• There’s that food dichotomy, isn’t there? Or maybe I should say spectrum. On one end, people vilify food in order to control it. On the other end, people give food a kind of super-healing power to fix everything . . . even though food doesn’t work that way. Somewhere, there’s a happy middle of healthy eating, well-enjoyed. (-: Sounds like Ian has a very good relationship to his food! Rose seems almost . . . virginal in her choices. Things that don’t take a great deal of time or investment — she’s got other things to think about.

  3. Hmm…this is an interesting question. The only food that plays a role in my book is the “kiddie” foods Cheyenne whips up for the impending disaster that is River’s western-themed birthday party. When she arrives on the scene there is no theme, no decorations, a lopsided cake and some guy food (Reed and his foster father, Catfish are in charge to that point). Cheyenne takes control and focuses on using food to advance the theme (western) whipping up things from her own childhood: butterscotch haystack cookies, pigs in blankets, and cupcakes with chocolate fondue horse heads as decorations.

    I also have a fairly important date scene that occurs in a restaurant (Reed prematurely gets down on one knee with disastrous results) but the food isn’t the star there.

    Cheyenne is definitely not into food, but I could see Reed (or Catfish) being a huge foodie.

    • That sounds like an excellent way to show Cheyenne trying to connect with River. I’m guessing it succeeds (-:. You bring up another good difference: guy food vs. girl food. LOL, I can just imagine Reed serving hot-off-the-grill steaks or something at a little girl’s birthday party.

      (-: Chocolate fondue horse heads. These sound adorable — are they horsey cake pops that you dip in melted chocolate? Sounds so fun!

        • Oh! Got it! Yeah, I think I know that stuff as fondant. Such a cute idea!

          Chocolate fondue (as in chocolate fountains) are a huge trend in Japan right now. And cheese fondue . . . feels like Mad Men has taken over the kitchen. I don’t know what’s next here . . . maybe centerpiece Jello molds with all sorts of crazy things inside . . . . (Although, I do appreciate a good Jello “salad.”)

  4. Hello from McD 13/14!

    I’m a foodie and love to cook/bake. Food is front and center in my WIP/novel. My protagonist is the assistant manager of a family-run bakery. There is lots of opportunity to include food: opening scene in the bakery, a candlelit dinner, cookie baking. Kitchens are a motif.throughout. The timeline covers late-November through Christmas. Lots of food there.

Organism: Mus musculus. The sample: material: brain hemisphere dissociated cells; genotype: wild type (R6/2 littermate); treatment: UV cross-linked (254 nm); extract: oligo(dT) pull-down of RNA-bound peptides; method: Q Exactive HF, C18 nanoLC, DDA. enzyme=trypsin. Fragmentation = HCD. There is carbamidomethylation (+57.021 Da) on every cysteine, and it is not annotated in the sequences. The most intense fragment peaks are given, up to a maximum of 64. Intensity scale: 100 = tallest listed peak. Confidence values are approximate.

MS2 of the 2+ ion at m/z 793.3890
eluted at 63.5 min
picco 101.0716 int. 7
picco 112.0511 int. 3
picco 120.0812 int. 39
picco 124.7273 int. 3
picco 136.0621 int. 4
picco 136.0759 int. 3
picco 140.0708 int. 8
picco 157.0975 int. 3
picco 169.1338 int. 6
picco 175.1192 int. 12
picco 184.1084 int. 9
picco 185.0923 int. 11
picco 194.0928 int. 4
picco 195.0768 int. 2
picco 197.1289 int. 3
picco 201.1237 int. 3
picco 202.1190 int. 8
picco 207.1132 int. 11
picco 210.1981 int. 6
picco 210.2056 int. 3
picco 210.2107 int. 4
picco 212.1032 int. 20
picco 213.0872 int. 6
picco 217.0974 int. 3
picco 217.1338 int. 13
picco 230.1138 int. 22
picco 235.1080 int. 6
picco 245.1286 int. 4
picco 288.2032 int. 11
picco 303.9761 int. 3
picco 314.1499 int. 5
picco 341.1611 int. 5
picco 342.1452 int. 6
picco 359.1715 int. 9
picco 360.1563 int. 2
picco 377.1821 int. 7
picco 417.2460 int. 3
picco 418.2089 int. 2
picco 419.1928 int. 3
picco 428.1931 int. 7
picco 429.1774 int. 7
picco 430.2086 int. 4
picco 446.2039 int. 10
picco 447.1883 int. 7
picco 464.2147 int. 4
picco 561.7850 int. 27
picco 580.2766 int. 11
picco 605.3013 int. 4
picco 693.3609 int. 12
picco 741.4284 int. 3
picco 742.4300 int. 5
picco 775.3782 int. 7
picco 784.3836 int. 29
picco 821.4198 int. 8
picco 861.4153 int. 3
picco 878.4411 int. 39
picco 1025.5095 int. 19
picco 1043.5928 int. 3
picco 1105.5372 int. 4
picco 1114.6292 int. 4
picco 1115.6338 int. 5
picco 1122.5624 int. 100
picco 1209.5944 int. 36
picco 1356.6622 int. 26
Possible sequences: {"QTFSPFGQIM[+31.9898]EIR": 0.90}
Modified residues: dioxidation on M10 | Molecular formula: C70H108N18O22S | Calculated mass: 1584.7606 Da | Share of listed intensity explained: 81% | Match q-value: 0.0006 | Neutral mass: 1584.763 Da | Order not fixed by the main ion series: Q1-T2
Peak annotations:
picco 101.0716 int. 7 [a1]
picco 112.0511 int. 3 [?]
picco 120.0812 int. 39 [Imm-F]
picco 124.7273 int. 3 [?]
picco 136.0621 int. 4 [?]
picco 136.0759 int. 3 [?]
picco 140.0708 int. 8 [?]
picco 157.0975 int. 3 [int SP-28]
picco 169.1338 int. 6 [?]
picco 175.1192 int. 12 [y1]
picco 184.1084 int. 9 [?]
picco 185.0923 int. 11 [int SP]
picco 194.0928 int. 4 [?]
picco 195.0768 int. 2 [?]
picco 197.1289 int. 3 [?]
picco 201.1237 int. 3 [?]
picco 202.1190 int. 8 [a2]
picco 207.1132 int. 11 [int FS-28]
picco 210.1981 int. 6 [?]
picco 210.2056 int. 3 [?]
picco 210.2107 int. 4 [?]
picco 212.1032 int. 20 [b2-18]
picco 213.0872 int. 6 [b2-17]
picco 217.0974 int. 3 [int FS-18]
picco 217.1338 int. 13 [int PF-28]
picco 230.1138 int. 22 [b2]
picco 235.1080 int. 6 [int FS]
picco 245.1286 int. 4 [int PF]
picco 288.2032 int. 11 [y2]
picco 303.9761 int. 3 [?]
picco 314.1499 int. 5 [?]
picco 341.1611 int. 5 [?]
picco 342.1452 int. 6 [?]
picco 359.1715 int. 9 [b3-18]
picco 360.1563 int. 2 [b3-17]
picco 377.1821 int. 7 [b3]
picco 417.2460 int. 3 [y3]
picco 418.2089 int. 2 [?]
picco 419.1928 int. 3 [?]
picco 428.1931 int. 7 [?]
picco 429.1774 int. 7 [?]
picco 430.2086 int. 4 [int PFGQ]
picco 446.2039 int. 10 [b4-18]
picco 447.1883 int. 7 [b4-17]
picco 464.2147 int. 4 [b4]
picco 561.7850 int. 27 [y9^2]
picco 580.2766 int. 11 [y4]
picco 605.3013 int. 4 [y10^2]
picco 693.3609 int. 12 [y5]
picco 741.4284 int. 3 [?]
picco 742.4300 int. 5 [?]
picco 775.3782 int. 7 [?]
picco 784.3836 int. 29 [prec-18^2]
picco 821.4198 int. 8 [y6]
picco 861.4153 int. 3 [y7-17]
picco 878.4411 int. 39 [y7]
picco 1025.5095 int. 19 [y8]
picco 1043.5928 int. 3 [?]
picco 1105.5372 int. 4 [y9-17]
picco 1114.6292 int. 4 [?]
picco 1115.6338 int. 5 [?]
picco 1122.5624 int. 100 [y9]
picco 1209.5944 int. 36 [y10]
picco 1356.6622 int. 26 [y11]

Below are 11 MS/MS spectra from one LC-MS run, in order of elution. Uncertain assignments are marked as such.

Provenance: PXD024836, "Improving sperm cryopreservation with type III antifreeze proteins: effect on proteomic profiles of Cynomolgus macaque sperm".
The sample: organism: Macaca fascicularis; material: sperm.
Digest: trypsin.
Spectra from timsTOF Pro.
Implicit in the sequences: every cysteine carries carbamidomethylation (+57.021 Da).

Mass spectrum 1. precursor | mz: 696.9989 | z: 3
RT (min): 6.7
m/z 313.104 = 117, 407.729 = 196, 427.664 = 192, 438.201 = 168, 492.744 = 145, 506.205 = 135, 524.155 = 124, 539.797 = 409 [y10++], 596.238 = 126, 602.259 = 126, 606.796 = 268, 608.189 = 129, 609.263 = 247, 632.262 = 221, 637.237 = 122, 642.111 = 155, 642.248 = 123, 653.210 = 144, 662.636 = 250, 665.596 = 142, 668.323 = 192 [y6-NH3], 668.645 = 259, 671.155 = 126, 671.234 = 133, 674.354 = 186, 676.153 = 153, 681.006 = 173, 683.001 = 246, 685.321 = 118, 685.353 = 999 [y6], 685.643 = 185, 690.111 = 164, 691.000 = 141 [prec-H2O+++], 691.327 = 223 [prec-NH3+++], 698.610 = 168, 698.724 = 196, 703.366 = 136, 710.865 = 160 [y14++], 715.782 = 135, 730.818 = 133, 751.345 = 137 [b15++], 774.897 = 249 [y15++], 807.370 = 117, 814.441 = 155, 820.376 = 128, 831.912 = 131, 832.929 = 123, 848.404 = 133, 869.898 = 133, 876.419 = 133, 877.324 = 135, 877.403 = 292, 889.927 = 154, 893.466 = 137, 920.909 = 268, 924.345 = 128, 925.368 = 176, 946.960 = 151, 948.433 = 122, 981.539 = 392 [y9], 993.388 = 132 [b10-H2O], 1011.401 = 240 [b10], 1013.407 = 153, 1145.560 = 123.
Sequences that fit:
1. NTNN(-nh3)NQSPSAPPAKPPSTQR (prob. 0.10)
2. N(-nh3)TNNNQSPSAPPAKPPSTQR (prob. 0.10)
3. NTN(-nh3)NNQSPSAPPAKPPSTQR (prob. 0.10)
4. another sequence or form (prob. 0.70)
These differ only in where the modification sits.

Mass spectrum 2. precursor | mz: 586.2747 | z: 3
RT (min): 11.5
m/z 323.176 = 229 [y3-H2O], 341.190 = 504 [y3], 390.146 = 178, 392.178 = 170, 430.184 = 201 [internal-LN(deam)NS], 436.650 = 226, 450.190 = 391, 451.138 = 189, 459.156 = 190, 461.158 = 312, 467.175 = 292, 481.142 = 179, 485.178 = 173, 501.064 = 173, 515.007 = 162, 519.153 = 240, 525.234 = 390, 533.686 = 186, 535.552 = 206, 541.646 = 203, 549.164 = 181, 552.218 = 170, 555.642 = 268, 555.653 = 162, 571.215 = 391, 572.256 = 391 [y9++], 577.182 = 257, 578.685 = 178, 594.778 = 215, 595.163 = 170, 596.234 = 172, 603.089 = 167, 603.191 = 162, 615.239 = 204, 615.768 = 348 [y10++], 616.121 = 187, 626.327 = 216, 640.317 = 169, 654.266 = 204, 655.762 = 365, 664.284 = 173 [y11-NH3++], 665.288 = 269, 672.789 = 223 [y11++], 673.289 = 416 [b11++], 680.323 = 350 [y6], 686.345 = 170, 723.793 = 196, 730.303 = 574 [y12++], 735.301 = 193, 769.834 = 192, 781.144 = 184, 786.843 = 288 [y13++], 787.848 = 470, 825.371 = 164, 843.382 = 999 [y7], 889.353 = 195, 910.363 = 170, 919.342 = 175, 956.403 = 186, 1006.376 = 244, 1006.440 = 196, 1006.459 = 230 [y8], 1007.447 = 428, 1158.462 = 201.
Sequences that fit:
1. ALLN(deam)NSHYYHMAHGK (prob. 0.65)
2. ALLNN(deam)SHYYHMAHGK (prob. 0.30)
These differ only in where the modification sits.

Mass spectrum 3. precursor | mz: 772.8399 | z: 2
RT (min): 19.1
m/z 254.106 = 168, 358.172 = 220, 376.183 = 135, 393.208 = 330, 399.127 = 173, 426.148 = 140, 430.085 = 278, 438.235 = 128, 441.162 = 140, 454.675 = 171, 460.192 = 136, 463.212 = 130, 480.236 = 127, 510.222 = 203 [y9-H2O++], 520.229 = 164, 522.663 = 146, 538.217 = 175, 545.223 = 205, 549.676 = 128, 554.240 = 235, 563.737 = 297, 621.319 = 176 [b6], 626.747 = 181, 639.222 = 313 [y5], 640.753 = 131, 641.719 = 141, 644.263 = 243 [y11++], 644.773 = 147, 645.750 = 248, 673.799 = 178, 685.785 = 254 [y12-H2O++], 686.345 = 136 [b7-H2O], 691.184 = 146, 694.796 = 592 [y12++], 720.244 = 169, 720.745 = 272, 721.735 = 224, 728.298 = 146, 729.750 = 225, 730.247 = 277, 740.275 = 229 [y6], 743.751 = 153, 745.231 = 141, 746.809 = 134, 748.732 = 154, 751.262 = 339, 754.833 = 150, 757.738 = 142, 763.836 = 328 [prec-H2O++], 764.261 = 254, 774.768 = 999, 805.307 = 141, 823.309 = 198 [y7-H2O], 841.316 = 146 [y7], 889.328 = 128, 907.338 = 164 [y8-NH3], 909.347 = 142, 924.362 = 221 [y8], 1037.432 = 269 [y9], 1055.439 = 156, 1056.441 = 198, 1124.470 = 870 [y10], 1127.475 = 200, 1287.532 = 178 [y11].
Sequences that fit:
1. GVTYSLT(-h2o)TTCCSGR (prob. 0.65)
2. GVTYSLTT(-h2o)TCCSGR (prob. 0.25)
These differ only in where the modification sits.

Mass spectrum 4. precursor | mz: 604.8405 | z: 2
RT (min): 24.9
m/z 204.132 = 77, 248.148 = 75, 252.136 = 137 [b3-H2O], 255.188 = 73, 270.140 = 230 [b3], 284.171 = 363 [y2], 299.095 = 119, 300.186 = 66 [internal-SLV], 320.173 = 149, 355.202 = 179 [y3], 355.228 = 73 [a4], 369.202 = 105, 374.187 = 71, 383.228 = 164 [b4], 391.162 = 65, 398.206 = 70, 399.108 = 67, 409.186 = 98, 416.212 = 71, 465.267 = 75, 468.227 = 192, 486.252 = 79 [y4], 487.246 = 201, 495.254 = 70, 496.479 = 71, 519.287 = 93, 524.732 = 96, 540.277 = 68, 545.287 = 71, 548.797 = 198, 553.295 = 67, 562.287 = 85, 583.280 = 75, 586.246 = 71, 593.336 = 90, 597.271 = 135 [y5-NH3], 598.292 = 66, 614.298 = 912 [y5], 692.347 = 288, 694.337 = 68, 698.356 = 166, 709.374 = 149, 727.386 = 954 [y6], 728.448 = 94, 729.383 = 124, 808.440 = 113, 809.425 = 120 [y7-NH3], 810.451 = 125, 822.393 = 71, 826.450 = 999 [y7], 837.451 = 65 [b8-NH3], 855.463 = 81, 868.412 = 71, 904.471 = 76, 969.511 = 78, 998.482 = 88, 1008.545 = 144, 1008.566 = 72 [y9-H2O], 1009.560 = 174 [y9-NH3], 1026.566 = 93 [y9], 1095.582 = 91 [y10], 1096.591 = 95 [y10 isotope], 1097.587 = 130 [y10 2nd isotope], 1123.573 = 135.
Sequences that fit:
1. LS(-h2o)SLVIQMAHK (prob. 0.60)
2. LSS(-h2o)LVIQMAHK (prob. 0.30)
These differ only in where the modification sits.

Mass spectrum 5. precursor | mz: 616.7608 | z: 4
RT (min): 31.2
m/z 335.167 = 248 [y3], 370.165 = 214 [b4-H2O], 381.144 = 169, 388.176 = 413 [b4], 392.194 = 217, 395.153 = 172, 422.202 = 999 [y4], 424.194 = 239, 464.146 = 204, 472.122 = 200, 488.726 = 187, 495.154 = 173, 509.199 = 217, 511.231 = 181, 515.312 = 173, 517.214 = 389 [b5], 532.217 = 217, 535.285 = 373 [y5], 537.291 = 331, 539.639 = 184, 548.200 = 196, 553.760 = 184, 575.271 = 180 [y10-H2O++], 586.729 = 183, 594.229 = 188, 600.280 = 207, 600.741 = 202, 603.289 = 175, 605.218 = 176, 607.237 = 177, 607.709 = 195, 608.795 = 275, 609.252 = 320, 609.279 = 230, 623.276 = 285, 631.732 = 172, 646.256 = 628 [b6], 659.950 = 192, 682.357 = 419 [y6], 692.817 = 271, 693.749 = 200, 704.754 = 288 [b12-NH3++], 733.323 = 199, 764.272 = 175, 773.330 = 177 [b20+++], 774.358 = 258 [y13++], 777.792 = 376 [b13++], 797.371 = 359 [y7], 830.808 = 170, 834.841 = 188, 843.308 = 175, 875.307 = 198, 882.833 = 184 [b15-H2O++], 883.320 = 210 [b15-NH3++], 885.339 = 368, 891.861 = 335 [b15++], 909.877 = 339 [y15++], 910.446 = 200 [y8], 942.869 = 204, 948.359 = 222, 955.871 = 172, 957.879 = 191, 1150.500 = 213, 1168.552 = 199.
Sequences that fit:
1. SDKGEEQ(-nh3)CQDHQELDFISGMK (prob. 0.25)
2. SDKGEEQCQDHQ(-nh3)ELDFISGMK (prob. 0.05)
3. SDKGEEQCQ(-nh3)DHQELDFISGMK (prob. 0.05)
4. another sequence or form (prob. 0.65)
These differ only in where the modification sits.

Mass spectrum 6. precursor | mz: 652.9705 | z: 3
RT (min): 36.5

FYI there is a big difference between fondue and fondant here in the States. I didn’t know other countries referred to “fondant” as “fondue”. I can only imagine the possible confusion in ordering it at a restaurant.

    Thanks for the Arsenic link. It’s been a long time since I watched it. I might need to do that again soon.

    • Hello, Ann! I’ve seen you over on Argh, too! Hope classes are going well. I remember a busy spring last year (-:.

      I think food hits some of the same “whee!” sensors as sex, so it seems natural to me that romance and food would go together. (-: Of course, a really good work-out can produce some of the same endorphins — I guess that’s why romantic suspense with lots of scary stuff and running is so popular!

      I remember reading the play Arsenic and Old Lace as a high school student and being delighted with it. I love to see a good trope turned on its head. The movie is on my watch list (-:.

  5. Yes, the classes are great! This one ends this weekend. A two-week break, then the final 8-week course. Jenny and these gals have given me so much to think about. My WIP has changed in a very good way. It’s the best thing I’ve ever done for myself.

    Well, at least as far as writing is concerned.

  6. Nobody mentioned it…yet. We do have our private one for the group. I’ll certainly let you ladies know if we do. I think it would be fun.

    I’m on another blog with two other writers – The Guac Sisters. It’s a home for the non-writing-related posts we want to write. It’s a bit inactive now as all three of us have been super-busy. I’m going to get it back up and rolling with more frequent posts.

    My other writing is on Examiner.com as the Baltimore Writing Education Examiner…also a little slow. I’m trying to stay active enough until we get through the last course. Everything will be back on track by then. I hope.

    • (-: It takes time to process stuff. I think our course ended in early August, we started this blog on September first. I can’t speak for everyone, but things didn’t settle down for me until late September, early October. The course work was over, but tidying things up in my brain still took some time — I’m still pigeonholing bits of information from the course!

      That private blog has been a huge help for our group — several of us still regularly use it for writing business, and it’s a great way to keep in touch.